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See Naples . . . And Eat
Food Is the Main Dish on a Tour of Naples and the Amalfi Coast

By Robert V. Camuto
Special to The Washington Post
Sunday, July 13, 2008

All we wanted to do was step out for a little pizza in Naples on a Saturday night -- a notion that could have been as simple as a leisurely walk down the street from our hotel. Except for two things.

First, there is no such thing as a leisurely walk in this capital of southern Italian anarchy. Second, on our first night in Naples we wanted more than just an average pizza. Our destination was the Antica Pizzeria Da Michele, a place known for turning out some of the best pizza in town and, by extension, the world.

"Yes, it is the best pizza in Naples," affirmed Pasquale, the helpful young man at the reception desk of our hotel.

"But," he said, giving us a long serious look, "do not bring a lot of money; do not wear a watch or jewelry; leave your valuables in the room; take a cab there and a cab directly back."

Of course, we were prepared for Naples, one of Italy's most crime-ridden cities, which this year alone has weathered such scandals as mountains of uncollected trash and dioxin-tainted mozzarella. (The trash has been cleaned up, and Italian authorities moved quickly to remove the bad mozzarella from the market.) Still, Pasquale's warning just a couple of hours after our arrival took us aback.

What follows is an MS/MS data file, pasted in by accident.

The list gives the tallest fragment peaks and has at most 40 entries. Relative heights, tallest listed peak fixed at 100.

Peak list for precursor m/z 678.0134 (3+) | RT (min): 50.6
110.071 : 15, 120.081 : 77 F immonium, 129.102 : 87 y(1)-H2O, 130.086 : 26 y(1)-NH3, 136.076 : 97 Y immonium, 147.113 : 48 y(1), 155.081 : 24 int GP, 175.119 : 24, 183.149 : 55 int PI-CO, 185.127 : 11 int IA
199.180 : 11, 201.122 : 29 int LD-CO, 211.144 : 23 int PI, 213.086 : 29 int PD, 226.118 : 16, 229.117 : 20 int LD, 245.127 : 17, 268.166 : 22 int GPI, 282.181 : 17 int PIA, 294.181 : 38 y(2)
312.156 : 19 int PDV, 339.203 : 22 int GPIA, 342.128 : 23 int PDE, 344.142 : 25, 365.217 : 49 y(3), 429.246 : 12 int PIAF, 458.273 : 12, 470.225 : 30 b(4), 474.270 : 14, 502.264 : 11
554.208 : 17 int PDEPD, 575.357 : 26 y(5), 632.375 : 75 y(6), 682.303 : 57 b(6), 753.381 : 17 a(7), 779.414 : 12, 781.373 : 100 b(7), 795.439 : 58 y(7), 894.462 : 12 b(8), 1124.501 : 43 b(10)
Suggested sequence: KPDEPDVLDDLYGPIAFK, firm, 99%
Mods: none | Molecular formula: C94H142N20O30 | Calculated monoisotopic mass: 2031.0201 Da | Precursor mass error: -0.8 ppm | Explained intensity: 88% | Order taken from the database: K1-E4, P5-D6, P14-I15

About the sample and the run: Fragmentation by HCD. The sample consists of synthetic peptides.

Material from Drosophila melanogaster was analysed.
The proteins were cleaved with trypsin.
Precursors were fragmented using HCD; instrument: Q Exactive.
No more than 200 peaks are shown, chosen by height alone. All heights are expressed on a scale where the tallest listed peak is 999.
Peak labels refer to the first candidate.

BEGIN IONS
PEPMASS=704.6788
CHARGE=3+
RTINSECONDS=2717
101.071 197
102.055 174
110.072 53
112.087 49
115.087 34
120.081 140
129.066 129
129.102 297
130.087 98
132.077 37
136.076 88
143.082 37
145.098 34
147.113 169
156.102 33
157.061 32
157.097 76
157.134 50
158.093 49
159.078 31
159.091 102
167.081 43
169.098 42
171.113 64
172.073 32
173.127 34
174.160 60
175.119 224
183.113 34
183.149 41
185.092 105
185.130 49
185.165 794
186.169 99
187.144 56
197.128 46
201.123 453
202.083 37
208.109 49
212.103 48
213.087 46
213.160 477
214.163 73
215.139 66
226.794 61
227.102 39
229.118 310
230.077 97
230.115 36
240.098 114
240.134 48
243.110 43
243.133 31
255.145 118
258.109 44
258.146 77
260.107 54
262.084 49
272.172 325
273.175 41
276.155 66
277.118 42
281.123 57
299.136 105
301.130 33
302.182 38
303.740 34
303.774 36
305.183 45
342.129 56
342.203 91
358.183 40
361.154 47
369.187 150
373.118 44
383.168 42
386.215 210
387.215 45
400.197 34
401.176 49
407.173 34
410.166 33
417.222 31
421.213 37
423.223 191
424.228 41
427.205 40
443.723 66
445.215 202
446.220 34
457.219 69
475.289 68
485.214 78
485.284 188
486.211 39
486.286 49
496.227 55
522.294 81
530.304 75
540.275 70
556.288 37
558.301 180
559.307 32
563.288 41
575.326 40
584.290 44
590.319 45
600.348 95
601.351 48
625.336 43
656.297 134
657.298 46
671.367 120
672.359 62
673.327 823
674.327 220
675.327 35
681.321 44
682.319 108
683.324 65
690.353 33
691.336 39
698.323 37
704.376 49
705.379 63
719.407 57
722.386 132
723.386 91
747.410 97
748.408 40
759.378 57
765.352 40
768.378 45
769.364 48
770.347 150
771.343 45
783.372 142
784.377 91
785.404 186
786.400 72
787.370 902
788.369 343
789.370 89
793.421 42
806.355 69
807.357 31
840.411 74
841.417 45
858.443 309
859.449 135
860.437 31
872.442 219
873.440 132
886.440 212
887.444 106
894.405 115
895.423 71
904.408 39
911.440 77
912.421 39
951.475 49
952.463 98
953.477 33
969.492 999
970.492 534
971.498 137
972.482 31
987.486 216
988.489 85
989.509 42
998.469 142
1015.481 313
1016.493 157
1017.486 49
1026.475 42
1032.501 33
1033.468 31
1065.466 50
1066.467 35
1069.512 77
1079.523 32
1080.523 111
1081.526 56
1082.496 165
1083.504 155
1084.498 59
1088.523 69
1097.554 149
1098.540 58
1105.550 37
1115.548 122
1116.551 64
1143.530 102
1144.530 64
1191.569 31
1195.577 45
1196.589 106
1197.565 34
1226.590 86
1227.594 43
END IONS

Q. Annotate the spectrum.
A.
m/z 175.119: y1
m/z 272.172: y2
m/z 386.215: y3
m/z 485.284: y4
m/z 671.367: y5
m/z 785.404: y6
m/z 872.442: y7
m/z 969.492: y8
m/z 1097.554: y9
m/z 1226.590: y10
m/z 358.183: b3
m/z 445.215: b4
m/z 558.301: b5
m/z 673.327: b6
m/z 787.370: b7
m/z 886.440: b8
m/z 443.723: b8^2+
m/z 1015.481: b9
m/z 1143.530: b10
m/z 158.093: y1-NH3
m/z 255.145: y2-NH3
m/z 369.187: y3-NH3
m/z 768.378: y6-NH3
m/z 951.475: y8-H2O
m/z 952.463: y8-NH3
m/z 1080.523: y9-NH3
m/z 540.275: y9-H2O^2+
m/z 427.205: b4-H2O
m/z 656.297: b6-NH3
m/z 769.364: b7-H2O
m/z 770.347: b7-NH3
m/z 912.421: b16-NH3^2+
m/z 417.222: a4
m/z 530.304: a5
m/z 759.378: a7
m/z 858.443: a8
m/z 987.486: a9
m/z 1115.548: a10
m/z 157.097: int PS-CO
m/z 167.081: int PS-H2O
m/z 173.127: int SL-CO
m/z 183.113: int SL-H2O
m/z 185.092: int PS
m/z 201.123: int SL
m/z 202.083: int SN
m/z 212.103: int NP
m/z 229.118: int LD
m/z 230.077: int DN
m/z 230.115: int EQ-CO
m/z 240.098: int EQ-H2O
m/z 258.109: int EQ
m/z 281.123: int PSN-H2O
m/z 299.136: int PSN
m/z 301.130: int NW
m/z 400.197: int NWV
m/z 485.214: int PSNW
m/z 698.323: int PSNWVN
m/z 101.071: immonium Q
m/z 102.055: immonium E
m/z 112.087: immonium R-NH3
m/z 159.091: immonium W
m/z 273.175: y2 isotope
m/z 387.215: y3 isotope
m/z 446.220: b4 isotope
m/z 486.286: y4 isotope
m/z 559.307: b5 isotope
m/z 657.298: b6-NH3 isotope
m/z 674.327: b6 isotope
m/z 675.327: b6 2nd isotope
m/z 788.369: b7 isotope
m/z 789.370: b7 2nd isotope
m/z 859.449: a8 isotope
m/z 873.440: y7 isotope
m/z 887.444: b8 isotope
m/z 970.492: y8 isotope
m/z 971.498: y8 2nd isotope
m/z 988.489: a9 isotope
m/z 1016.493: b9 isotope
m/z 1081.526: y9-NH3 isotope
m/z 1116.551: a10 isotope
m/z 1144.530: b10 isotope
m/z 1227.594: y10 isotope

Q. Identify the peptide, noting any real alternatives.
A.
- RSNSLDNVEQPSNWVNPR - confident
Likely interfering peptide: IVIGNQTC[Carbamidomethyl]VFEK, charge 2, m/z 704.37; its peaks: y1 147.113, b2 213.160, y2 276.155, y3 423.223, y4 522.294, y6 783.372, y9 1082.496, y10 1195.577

"One more thing," Pasquale warned. "Do not pay any more than 10 euros for the cab. Ten euros maximum."

In fact, the cab to Da Michele ended up costing 15. The polite young driver seemed to be taking us on a scenic tour while complaining in a mix of Italian and English that Naples's bad reputation was the fault of the sensationalist media and malevolent northerners. When we arrived in the drab neighborhood in front of Da Michele, he explained he was tacking on a two-euro charge (more than twice what is customary, we later learned) for coming to pick us up at our hotel.

After the inflated taxi fare, we faced a 40-minute wait for a table, though these were small inconveniences for truly great pizza. Run by the fifth generation of pizzamakers of the Condurro family, Da Michele is as simple as a pizzeria gets. The storefront, with high ceilings and marble-topped tables, is lighted as bright as a hospital. Niched in the back wall, a bust of Saint Antonio Abate surveys the squad of three men forming an assembly line: One kneads the dough by hand, the next layers on tomatoes and cheese, and the third uses a long wooden paddle to lay the pizza in a wood-burning oven for no more than a minute.

This is pizza stripped to its fundamentals, without the toppings considered superfluous by purists. In a town that seems to have few rules, there are standards when it comes to local food in general and Neapolitan pizza in particular. Da Michele's menu contains two items: pizza margherita (cheese, crushed tomatoes and basil) and pizza marinara (tomatoes, oregano and garlic). It should be noted that the cheese used at Da Michele is, technically, not mozzarella (which is made from water buffalo milk), but fior di latte, a cow's-milk cheese preferred by some master pizzamakers for its slightly drier consistency.